MG: You have a new book out, Forgotten Little Creatures – Congratulations! Tell us more…
VH: A little while ago I started to get interested in the smaller species we have around us: plants, invertebrates, amphibians and reptiles. I began to concentrate my research and photography on these rather than birds and mammals, and for a long time this new project was just called Project X.
As time went by, I started to notice the lack of coverage in the media and in competitions of these smaller species with birds and mammals often getting more exposure. Not only that, but also when images of amphibians appeared in the media they were staged, often using cruel and unethical methods just to create so called funny or cute images and these same images started winning competitions too.
In addition, there were many negative stories about some species, particularly snakes and spiders and this really inspired me to show people just how amazing, beautiful and important these smaller species are by combining creative photography with interesting historical and scientific facts.
A couple of years into the project it finally had a name: Forgotten Little Creatures, and at this point I had the aim of producing a book and exhibition that I hoped would inspire people of all ages to learn more about what we have around us, and maybe change some opinions of some species.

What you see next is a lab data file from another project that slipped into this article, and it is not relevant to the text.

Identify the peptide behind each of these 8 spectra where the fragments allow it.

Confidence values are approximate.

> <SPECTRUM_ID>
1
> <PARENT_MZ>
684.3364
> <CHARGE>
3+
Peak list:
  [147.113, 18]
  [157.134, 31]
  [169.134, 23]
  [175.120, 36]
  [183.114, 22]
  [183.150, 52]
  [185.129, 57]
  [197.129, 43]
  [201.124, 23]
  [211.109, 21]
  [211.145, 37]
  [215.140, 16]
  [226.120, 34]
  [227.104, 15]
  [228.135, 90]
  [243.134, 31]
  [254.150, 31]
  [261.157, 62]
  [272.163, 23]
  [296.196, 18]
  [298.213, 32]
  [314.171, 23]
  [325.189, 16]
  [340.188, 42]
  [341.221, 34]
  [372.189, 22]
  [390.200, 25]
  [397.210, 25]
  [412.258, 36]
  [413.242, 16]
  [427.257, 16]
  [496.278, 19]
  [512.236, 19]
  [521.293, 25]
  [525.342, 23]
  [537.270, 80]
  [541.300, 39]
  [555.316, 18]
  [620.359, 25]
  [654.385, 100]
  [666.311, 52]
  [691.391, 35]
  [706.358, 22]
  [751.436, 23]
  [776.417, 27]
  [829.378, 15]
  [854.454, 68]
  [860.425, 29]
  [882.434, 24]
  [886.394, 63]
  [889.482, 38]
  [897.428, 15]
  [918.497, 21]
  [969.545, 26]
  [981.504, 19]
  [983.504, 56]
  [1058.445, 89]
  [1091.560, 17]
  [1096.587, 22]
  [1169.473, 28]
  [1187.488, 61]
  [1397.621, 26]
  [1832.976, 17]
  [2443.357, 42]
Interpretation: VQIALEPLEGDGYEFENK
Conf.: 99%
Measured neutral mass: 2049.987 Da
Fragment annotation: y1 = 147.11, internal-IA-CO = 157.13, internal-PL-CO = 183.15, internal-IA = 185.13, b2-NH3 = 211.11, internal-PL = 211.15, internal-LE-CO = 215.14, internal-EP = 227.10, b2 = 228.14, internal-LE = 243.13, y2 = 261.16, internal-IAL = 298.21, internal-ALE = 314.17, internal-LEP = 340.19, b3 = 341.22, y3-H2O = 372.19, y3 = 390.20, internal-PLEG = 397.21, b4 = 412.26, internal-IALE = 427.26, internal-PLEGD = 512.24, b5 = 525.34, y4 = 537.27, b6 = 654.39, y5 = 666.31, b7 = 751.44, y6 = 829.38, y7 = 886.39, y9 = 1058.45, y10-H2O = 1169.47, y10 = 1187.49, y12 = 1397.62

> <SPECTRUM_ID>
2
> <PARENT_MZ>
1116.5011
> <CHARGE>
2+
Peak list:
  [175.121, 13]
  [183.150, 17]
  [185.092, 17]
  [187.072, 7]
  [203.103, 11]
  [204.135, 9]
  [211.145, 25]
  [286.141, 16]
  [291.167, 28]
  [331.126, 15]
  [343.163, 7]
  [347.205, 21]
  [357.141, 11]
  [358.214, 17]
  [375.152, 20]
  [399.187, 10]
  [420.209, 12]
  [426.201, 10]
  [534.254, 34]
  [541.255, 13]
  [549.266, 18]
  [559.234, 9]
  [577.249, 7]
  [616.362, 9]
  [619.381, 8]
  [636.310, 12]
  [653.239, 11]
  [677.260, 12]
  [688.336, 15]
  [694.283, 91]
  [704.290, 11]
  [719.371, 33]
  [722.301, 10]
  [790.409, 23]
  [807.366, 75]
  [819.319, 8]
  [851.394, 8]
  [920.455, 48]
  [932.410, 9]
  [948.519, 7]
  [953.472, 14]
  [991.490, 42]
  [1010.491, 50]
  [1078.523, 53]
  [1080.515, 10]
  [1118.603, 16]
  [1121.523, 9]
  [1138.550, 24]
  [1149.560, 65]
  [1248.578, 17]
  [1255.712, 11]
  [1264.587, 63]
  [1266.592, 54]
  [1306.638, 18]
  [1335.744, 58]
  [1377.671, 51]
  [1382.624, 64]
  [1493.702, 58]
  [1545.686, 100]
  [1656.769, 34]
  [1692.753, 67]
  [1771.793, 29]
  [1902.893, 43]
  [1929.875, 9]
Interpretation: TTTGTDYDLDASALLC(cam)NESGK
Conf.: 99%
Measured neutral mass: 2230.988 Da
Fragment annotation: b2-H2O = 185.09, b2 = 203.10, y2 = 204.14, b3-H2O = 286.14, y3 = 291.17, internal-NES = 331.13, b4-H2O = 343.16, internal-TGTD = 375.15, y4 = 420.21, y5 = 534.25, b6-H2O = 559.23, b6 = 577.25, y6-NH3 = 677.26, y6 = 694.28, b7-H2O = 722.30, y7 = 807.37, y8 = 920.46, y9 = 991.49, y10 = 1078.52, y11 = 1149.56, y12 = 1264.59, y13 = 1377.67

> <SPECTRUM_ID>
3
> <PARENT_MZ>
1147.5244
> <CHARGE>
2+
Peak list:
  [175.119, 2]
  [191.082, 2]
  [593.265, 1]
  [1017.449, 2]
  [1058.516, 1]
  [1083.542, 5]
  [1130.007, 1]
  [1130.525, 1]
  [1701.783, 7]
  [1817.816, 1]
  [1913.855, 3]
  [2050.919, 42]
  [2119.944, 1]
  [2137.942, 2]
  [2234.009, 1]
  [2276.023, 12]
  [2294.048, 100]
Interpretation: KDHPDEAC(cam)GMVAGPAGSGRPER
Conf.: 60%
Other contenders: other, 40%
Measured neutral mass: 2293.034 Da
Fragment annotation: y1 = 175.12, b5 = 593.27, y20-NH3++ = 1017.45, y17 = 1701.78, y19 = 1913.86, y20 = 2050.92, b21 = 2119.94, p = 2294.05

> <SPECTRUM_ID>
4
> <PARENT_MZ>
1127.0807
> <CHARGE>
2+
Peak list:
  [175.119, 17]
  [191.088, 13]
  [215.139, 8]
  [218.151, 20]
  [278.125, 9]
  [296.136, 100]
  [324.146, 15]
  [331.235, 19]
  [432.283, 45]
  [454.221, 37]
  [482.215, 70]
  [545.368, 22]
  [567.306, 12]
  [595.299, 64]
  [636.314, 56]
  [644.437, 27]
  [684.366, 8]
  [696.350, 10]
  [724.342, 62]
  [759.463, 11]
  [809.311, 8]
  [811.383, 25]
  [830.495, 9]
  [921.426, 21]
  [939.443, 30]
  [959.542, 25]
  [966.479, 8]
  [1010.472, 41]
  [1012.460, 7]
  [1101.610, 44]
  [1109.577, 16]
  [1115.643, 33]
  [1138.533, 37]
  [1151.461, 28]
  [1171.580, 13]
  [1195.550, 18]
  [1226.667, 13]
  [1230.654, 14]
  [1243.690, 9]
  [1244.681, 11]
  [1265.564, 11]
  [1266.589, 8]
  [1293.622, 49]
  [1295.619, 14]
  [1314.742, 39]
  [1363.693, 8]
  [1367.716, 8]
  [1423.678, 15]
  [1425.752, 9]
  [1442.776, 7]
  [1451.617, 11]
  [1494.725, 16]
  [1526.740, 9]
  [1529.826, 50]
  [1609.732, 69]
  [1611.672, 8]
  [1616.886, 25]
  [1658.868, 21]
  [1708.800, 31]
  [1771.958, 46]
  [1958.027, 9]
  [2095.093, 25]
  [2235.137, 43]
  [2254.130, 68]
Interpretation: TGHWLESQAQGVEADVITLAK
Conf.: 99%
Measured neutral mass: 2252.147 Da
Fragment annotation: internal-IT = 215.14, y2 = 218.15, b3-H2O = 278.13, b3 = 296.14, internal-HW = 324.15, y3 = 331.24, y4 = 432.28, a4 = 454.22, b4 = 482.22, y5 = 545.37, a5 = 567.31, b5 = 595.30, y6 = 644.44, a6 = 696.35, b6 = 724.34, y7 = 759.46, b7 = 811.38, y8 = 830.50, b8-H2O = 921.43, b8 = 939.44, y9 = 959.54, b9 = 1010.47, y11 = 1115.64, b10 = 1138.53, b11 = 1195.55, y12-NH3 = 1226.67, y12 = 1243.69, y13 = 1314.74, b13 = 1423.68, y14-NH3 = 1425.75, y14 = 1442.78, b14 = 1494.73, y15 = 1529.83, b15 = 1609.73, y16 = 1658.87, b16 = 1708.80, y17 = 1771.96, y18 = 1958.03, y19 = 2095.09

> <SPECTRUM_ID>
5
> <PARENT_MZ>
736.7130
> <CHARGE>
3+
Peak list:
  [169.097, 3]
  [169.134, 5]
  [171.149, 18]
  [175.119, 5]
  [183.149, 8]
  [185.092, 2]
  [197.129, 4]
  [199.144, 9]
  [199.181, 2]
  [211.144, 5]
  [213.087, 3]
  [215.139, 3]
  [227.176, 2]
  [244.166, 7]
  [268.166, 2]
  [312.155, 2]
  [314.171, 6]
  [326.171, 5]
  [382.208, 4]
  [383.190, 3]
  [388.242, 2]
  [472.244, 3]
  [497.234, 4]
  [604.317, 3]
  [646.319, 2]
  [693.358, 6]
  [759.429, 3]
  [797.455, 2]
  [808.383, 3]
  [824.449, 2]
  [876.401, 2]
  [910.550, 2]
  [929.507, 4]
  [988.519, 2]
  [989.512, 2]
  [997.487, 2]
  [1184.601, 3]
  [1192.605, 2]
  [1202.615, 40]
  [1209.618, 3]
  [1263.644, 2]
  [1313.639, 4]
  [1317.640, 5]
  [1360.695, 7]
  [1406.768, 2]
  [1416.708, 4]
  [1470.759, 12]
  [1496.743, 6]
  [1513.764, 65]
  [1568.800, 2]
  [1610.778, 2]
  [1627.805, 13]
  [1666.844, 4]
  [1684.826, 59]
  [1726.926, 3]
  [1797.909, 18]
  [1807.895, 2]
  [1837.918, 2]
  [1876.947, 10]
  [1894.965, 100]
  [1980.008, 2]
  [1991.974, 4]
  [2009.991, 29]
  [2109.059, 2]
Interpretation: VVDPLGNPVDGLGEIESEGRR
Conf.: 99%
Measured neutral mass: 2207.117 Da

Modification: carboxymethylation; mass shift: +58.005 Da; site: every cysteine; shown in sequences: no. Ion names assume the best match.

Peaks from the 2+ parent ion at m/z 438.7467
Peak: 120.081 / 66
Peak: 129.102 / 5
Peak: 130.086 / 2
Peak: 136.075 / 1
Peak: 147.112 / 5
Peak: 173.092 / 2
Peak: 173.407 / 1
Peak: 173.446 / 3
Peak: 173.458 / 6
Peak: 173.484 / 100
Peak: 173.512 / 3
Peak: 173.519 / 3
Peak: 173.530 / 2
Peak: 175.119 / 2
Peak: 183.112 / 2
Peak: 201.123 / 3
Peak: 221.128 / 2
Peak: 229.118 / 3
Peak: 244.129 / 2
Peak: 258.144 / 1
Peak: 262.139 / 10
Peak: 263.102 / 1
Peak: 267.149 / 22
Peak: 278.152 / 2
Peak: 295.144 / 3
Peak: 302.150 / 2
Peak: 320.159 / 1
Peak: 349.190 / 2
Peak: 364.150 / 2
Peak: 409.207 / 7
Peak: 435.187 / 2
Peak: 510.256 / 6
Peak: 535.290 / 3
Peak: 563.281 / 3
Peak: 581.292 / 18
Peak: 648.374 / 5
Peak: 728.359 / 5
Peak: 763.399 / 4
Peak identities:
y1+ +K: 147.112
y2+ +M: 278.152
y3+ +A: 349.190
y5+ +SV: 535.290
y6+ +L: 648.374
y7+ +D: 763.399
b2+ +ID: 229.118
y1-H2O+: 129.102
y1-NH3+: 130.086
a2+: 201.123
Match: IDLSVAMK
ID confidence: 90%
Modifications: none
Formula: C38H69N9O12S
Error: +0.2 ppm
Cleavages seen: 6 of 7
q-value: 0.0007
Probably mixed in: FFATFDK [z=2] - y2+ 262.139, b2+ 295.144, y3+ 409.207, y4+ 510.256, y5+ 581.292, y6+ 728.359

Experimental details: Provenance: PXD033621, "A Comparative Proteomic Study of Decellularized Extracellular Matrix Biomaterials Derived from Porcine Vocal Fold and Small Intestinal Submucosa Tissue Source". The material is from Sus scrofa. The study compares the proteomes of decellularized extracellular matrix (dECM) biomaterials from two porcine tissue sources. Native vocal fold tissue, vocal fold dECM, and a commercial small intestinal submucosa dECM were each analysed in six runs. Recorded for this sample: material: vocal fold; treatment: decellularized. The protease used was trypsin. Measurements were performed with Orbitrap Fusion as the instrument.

This first part of the project shows just what you can find close to where you live with everything being found and photographed within 40 miles of my home in Frome. From the research to the images, the book is entirely my own work (with help from the designer to put it together in the right format) and has taken a huge amount of effort to bring everything together.
The book itself has over 100 images, from carnivorous plants to cyanide moths, to teeny toads and is packed full of facts and stories. The equipment and shooting details for each image are included, but it’s not specifically aimed at photographers. It would appeal to anyone that has an interest in natural history or photography and it’s a book that I would hope anyone could pick up and enjoy.
About Women in Photography series writer, Marie Gardiner
Marie Gardiner is a photographer and published author (Sunderland, Industrial Giant: Recollections of Working Life). You can see more about Marie at her Website, Twitter, Facebook and Instagram.
Missed the previous episode of Women in Photography? Check it out today: Women in Photography: An interview with Shannon Kalahan.